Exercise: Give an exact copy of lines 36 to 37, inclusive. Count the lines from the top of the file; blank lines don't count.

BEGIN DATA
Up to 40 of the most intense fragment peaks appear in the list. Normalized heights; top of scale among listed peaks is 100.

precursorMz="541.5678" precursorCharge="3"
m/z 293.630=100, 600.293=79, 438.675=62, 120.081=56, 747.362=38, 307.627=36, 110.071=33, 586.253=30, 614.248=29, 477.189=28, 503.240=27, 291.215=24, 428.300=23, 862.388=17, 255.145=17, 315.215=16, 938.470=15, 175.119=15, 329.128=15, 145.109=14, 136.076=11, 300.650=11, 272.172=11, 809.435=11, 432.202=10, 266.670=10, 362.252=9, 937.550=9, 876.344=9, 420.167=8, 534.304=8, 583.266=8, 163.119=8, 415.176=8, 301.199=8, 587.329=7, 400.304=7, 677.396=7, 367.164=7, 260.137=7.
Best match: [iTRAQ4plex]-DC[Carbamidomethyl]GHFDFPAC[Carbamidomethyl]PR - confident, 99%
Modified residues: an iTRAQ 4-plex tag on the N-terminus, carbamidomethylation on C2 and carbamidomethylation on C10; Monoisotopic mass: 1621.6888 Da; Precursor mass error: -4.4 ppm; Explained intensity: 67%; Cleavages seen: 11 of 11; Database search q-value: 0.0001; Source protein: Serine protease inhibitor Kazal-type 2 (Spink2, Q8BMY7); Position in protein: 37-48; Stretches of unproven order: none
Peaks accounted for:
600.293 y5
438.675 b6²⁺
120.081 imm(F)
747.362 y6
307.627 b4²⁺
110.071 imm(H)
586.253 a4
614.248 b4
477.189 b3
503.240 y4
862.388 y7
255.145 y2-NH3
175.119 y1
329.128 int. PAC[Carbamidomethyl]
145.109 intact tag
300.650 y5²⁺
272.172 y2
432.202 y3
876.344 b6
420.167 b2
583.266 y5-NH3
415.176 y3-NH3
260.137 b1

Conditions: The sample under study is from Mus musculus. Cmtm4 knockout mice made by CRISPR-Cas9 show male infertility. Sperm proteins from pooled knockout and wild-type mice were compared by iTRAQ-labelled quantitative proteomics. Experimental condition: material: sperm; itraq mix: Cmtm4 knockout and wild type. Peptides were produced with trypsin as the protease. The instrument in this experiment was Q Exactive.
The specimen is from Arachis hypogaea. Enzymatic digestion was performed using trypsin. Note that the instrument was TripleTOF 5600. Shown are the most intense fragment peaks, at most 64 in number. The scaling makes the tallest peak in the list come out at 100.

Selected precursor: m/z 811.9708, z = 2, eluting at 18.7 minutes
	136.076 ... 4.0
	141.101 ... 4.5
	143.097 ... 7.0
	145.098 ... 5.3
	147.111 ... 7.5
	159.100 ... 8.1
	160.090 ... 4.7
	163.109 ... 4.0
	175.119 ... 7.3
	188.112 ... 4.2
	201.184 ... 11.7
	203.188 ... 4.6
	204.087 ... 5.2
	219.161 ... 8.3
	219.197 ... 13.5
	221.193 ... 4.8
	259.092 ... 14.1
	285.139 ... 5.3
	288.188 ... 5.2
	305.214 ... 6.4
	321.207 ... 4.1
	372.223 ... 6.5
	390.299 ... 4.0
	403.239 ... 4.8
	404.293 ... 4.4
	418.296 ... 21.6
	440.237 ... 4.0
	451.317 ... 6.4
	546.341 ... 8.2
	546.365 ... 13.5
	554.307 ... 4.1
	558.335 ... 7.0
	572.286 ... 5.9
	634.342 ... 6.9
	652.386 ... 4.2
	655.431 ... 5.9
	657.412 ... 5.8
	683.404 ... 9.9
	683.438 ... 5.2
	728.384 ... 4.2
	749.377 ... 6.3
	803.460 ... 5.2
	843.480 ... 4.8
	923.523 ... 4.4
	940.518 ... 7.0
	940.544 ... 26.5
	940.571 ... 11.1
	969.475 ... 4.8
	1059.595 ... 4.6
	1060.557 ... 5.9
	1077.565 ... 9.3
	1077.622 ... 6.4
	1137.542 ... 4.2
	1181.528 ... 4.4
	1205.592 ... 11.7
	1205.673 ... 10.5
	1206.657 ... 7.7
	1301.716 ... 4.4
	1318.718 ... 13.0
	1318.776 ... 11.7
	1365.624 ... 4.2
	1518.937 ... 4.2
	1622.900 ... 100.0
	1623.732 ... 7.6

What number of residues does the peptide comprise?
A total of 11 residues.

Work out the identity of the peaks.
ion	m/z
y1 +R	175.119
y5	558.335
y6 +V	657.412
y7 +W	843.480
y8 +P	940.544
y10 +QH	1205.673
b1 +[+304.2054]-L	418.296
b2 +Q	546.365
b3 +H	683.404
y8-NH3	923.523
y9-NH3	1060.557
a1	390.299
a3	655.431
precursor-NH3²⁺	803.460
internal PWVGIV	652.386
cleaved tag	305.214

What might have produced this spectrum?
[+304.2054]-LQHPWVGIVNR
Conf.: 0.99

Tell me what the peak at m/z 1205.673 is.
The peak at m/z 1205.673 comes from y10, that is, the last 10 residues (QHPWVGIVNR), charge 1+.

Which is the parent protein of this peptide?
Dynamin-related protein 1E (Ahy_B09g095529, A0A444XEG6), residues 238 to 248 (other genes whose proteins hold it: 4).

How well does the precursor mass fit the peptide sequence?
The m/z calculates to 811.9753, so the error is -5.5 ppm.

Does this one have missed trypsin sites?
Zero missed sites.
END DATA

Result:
	145.098 ... 5.3
	147.111 ... 7.5